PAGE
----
What to Do With a Timeshare? Some Options
Written by Craig Wisnom
Own a timeshare? If you’re funding a revocable trust or otherwise establishing your estate plan, you should be aware of the extra effort needed to effectively deal with that timeshare. The work involved may be a lot more than you’d think, given the value of the asset.
Most timeshares are structured as Shared Deeded Ownership, where the owner actually owns an underlying portion of the property, typically as an undivided interest. Regardless of whether the owner also holds some personal property interests separate from the land, any transfer of the timeshare must involve a valid real estate transfer like any other piece of real estate.
Therefore, if an owner is funding a revocable trust, at the very least a legally appropriate deed must be prepared from the owner to the revocable trust. If you live in Arizona, but the timeshare involves a deeded interest in another state, you’re going to need an attorney in that state to properly prepare the deed, just as you would if you were transferring a full piece of real estate. The fees are usually the same whether you are transferring a $20,000 timeshare versus a $400,000 vacation home. Even though the timeshare company may have drafted and recorded the deed when they sold it to you, they will generally not assist you in making transfers to a revocable trust.
Why spend the extra money and effort to get the time share deeded into a revocable trust? Because the complexities of dealing with such interests at death, assuming the beneficiaries want the property, can be much worse! As a real estate interest, no matter the value, some form of a probate proceeding is typically required at death if the property is not in a revocable trust or the subject of some other deeded mechanism to avoid probate, such as right of survivorship or beneficiary deed.
This is much different than personal property. If you die with everything you own in a revocable trust, except a $15,000 bank account, Arizona law allows a simple mechanism to collect the account, which is personal property, without any court probate proceeding. If, on the other hand, you die with everything you own in a revocable trust, except a $15,000 timeshare interest in real estate, a probate proceeding must be filed in court to collect that asset. There is a simplified procedure for real estate under $100,000 in value, but unlike the bank account, it still requires a court filing, and you must wait 6 months to take the “simplified” route.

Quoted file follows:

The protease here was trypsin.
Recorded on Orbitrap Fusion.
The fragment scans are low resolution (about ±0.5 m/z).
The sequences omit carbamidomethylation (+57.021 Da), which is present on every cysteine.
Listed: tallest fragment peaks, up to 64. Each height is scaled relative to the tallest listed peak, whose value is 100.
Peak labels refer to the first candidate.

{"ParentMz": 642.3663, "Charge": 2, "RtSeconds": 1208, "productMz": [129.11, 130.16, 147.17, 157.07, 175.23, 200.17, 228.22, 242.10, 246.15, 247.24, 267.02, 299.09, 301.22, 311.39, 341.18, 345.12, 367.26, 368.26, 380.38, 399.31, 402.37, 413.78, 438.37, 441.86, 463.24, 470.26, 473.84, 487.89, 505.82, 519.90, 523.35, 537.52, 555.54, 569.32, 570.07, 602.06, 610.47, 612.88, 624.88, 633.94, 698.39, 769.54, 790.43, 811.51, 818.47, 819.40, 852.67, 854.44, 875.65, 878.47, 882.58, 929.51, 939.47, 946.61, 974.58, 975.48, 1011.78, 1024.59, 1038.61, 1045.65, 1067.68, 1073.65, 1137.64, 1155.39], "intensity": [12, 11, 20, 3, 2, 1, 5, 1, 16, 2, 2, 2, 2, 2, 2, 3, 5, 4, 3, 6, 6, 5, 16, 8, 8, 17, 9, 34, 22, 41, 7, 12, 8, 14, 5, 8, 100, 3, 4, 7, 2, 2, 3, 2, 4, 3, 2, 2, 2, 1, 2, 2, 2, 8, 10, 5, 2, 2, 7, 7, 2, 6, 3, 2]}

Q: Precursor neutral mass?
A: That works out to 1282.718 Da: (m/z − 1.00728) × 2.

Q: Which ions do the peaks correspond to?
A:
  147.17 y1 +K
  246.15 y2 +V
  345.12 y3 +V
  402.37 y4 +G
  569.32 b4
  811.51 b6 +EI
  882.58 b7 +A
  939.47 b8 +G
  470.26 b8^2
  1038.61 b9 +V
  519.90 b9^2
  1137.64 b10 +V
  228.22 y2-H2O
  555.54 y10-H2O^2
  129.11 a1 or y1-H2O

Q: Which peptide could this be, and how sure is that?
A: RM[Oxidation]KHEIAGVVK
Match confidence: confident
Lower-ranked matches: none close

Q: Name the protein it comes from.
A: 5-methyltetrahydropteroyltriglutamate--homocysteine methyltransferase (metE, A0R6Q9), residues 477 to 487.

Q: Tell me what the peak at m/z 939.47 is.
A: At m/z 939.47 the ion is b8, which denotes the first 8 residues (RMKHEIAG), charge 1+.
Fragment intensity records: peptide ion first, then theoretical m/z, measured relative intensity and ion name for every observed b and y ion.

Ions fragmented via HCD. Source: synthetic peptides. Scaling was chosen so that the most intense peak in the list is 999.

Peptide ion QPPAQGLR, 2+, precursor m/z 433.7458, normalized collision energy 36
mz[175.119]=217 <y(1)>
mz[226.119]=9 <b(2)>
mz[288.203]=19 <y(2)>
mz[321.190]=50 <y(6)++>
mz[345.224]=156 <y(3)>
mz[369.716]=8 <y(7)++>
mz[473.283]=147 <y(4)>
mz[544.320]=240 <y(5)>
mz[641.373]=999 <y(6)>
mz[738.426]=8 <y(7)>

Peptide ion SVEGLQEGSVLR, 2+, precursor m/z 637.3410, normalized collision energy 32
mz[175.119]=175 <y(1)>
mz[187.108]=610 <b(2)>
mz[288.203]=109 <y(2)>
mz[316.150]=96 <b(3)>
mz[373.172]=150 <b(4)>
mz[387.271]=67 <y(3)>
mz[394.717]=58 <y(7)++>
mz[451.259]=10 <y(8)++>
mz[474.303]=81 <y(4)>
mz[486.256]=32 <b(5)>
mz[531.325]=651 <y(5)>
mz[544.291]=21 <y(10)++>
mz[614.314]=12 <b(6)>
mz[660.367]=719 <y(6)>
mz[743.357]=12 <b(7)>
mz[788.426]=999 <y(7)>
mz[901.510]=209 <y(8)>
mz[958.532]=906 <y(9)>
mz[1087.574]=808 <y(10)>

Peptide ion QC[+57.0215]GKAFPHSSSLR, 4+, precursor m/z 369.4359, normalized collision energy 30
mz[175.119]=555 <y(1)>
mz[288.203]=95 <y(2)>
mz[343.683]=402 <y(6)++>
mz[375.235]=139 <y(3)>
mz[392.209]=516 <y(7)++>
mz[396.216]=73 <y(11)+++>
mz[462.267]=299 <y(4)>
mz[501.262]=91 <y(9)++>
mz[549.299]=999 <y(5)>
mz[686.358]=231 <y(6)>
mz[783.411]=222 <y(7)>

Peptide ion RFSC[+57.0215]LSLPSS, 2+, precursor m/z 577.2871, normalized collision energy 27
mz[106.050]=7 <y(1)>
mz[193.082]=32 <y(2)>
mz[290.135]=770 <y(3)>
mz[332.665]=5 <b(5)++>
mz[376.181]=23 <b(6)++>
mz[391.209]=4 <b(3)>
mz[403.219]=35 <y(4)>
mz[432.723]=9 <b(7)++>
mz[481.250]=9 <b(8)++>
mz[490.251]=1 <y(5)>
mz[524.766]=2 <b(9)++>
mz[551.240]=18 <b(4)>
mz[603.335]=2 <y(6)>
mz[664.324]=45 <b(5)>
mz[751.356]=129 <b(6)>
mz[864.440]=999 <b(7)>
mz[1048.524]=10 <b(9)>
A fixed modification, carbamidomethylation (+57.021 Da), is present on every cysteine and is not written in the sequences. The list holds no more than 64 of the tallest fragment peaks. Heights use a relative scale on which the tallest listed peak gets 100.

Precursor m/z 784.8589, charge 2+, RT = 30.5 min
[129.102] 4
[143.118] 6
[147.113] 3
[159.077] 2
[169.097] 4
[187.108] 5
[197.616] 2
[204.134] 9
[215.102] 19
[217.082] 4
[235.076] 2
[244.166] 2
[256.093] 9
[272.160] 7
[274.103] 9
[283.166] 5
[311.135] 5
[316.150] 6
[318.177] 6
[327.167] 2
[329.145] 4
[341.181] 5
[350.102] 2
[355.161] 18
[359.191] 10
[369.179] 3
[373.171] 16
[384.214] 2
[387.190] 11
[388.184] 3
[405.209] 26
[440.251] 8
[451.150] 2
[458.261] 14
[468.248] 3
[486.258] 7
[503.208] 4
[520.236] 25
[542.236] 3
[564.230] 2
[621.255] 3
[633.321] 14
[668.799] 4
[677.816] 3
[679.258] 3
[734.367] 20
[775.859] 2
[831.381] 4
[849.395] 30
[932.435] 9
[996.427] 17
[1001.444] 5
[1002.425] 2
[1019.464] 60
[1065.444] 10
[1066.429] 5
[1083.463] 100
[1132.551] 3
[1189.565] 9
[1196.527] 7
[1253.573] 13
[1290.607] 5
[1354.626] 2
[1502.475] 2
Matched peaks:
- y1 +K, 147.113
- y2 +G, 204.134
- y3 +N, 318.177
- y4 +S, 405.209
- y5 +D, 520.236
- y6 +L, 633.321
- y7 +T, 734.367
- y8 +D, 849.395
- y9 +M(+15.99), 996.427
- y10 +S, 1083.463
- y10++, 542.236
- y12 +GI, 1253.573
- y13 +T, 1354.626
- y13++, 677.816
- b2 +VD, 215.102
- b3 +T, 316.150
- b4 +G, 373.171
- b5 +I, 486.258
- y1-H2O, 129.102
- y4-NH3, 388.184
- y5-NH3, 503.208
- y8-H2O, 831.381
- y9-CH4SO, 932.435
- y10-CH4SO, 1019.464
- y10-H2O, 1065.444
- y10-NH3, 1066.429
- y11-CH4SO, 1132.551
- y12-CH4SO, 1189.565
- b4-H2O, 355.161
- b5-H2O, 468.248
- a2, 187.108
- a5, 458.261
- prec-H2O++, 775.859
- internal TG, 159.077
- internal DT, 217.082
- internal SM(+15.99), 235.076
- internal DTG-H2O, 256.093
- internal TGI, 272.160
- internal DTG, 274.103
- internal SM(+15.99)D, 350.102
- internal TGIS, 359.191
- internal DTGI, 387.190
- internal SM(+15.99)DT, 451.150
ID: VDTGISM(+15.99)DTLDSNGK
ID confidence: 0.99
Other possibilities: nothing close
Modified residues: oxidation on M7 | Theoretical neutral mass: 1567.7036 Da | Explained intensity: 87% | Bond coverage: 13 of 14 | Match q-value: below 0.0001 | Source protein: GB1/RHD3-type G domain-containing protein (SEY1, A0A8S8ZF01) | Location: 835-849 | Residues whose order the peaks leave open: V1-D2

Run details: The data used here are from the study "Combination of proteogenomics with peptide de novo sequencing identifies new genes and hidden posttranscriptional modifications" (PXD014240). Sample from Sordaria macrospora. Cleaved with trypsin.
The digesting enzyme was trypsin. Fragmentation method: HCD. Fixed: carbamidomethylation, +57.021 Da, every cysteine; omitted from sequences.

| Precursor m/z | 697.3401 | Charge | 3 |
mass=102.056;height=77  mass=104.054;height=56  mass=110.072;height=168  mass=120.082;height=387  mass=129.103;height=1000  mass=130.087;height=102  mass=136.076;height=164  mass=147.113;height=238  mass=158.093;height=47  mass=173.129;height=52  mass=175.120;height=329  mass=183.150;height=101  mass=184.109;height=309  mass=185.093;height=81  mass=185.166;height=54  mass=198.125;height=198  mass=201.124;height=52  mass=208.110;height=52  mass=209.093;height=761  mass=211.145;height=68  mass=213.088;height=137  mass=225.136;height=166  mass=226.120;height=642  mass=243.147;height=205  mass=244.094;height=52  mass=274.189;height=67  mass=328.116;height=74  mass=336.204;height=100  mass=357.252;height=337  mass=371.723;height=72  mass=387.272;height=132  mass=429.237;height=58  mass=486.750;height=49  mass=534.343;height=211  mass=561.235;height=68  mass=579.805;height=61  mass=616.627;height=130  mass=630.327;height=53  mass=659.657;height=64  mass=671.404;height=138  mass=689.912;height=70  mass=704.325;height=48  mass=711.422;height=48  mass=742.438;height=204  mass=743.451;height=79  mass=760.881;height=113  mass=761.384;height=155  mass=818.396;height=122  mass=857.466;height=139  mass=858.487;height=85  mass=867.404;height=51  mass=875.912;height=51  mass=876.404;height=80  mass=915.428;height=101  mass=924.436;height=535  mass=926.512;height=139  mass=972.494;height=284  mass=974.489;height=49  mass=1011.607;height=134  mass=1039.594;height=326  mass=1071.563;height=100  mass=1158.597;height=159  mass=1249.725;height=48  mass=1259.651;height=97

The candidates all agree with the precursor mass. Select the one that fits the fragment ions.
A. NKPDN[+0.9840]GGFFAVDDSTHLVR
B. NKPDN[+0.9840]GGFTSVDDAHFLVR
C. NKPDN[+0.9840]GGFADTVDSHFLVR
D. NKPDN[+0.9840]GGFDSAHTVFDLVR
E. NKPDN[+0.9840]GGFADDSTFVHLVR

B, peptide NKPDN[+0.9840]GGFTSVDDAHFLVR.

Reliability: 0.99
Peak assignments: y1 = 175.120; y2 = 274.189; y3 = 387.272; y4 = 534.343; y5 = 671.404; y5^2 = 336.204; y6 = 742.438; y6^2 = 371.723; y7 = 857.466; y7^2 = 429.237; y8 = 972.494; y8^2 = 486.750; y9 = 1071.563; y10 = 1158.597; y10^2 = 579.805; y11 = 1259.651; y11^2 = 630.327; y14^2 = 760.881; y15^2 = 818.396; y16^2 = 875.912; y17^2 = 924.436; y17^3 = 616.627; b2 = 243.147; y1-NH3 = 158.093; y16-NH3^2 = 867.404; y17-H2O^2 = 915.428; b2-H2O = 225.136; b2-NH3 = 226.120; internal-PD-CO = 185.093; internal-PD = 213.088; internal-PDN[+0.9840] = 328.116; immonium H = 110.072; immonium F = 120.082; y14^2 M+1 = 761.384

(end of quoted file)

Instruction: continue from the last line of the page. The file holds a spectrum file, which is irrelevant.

Keep in mind: Probates in other states tend to be more complex and expensive than in Arizona.
If a timeshare does not involve any underlying real estate interest but is merely a membership or personal property interest, you should check with the company to determine what needs to be done to transfer that interest to the revocable trust.
If you have a timeshare, you are well aware of the ongoing annual maintenance fees that accompany the property. After death, if the beneficiaries don’t want the property and the attendant obligations, they may consider reselling it to the company or using a third party broker. However, getting any money out of it through a sale may be unrealistic.
To this end, planning what you do with the timeshare may depend on whether your beneficiaries will really want the interest, or everyone will be glad to be rid of it. If the former, all the planning to get the timeshare in a revocable trust is important. But if it appears that your children won’t want the timeshare, it may not be worth transferring it into the Trust. After death, your children may be able to abandon the timeshare by taking certain legal action to put the property back in the timeshare company. Of course, consulting with your attorney on the best way to do this to avoid fees and penalties will be critical.
Whatever you decide to do, understanding the legal issues involved with a timeshare and your estate plan will reduce future costs and problems.